Editor’s note: Photojournalist Mahmoud Abu Zeid (Shawkan) was arrested along with two foreign journalists while covering the state’s violent dispersal of the August 2013 Rabea al-Adaweya sit-in to protest the ouster of former President Mohamed Morsi. Although the two foreigners were quickly released, Shawkan has remained in detention ever since. His health has deteriorated and he has been reportedly denied access to medication. According to Amnesty International, Shawkan has faced torture in prison, and lawyers have been denied full access to key documents in his case.
Mada Masr publishes a translation of this article as we received it from Shawkan.
Since I am in detention, I apologize to you, dear reader, for opening this article without documented information or a narrative of details. Still, what I say is accurate.
Constitutions worldwide grant human beings rights and duties, and regulate their relationship with both national authorities and their societies. These include: the right to life, the right to education, the right to freedom of expression, the right to communication, and so on. I want to discuss here the right to communication and correspondence.
However, in Egypt, Al-Mahroussa [the protected], nothing seems to matter in the preamble to the Constitution except one article. It is as if the Constitution was only made to determine the duration of the presidential term and nothing else.
Everyone ignores the rest, from judges to cleaners. There are no laws, no rights, no duties. Each to their own. Here, the law of the jungle rules, corruption is rampant and rights are lost.
I recall the infamous amendment of this article by President Anwar Sadat, who limitlessly extended the length of the presidential term, an alteration he didn’t get to enjoy, as he was assassinated by Islamists. Mubarak followed and enjoyed this amendment for 30 years before prompting the January 25 revolution.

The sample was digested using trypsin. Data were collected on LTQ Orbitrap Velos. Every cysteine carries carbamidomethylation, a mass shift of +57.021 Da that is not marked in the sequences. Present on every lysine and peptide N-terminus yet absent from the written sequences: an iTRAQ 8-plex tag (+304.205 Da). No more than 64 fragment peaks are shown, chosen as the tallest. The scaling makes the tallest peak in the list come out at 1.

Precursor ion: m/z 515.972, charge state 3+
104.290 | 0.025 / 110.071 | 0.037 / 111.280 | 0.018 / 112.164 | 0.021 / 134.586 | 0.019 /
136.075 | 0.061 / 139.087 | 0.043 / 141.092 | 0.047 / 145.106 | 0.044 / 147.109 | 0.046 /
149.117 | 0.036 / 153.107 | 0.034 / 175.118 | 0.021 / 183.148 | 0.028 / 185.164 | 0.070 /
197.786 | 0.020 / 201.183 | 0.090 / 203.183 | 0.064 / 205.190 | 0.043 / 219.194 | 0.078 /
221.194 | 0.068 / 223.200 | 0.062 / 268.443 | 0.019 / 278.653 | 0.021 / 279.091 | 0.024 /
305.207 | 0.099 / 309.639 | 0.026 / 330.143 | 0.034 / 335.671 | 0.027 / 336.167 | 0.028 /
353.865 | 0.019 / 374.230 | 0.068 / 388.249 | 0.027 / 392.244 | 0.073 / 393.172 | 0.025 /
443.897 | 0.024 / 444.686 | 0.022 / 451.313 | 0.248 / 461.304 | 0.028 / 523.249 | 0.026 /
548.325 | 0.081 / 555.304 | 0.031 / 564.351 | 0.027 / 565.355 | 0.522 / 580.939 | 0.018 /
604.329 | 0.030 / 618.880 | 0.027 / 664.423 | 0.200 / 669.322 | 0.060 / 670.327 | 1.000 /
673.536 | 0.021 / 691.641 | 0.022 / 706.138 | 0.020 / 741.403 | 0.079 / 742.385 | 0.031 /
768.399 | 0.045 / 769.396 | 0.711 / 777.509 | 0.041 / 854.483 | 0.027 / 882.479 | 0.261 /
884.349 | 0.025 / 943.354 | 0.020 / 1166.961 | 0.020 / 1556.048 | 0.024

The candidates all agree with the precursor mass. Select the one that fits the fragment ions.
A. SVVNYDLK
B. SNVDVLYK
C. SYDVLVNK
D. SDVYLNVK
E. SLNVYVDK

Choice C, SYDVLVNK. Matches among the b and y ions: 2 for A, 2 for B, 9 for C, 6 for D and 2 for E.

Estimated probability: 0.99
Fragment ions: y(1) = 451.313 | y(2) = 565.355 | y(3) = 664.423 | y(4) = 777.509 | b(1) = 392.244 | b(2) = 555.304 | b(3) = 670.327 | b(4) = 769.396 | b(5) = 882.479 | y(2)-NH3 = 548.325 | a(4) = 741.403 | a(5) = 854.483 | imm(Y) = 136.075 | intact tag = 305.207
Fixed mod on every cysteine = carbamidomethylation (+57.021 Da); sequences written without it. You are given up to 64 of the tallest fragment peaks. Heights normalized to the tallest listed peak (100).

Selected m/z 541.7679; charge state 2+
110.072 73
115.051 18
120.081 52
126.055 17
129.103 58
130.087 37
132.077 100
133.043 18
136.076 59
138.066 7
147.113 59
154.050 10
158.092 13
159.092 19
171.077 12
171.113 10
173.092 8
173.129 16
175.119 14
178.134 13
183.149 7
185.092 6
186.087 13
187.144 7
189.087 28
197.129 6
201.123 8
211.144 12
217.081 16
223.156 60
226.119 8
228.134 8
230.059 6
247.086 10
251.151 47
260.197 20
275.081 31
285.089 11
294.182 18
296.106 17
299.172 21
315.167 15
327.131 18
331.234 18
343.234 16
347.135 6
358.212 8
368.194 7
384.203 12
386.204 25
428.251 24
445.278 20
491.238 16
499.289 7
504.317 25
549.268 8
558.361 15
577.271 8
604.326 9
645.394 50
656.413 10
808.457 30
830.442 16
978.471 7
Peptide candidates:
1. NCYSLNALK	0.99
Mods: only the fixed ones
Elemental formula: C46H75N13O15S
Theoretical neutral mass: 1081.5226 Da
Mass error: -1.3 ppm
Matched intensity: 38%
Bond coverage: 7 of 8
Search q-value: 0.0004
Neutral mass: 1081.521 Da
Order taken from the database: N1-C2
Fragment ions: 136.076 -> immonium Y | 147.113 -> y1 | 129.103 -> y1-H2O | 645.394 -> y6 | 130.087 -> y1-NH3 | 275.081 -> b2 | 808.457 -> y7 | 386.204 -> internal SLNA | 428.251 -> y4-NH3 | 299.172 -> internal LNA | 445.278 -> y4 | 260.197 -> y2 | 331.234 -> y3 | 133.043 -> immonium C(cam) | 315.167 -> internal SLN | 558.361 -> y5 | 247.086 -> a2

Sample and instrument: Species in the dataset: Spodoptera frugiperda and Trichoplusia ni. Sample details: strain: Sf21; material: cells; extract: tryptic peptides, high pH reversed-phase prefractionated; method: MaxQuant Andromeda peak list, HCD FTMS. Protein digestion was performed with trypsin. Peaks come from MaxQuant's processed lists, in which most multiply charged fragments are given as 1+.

This article has been brought up again recently by parliamentarians, as if the House had finalized all the provisions that complement the Constitution; as if Egypt had fulfilled all the people’s demands, leaving nothing to be discussed except this article. Local councils do not matter, neither does civil society, or people who are unjustly rotting in prison because of a damn law concerning pretrial detention.
Everything that matters to the people is not important. The state remains concerned about its image to the world and the salt of the earth, boasting laws and a Constitution. This is the image of parliamentary sessions, court chambers and police on the roads. As for the philosophy upon which it is all based, this is a mess.
The right to life is hardly tenable, with Egypt occupying a high position globally for road accidents and deaths.
As for the right to free expression, Egypt occupies an advanced position in jailing journalists, regardless of statements by Journalists Syndicate Head Abdel Mohsen Salama and Diaa Rashwan, head of the State Information Service, claiming there are not any detained journalists and that anyone in prison is there because they have committed criminal offences. This is an even greater disaster, when the regime accuses journalists of murder and other crimes, as well as detains political opposition figures and critics and maltreats them.
Similarly dire is the right to education. Our public universities are at the bottom of the pile for global education standards.
Allow me, dear reader, to recall a term used by genius novelist Alaa al-Aswany, who described the state as a state of “as if!” — It is as if we have a constitution, as if there is rule of law, as if there is education, as if there are courts, rights and duties … as if there is a state!
The state is founded on a shallow image with no depth, no planning and no vision for the future, despite persistent efforts to move forward. Gigantic projects have been undertaken with no thought as to how to operate or sustain them, because all that matters is the image; “as if” we thought about priorities.
After this depressing introduction, I will express my opinion on the right to communication and correspondence. As we have already understood, it is a constitutionally granted right. But again, the “as if” taints the image.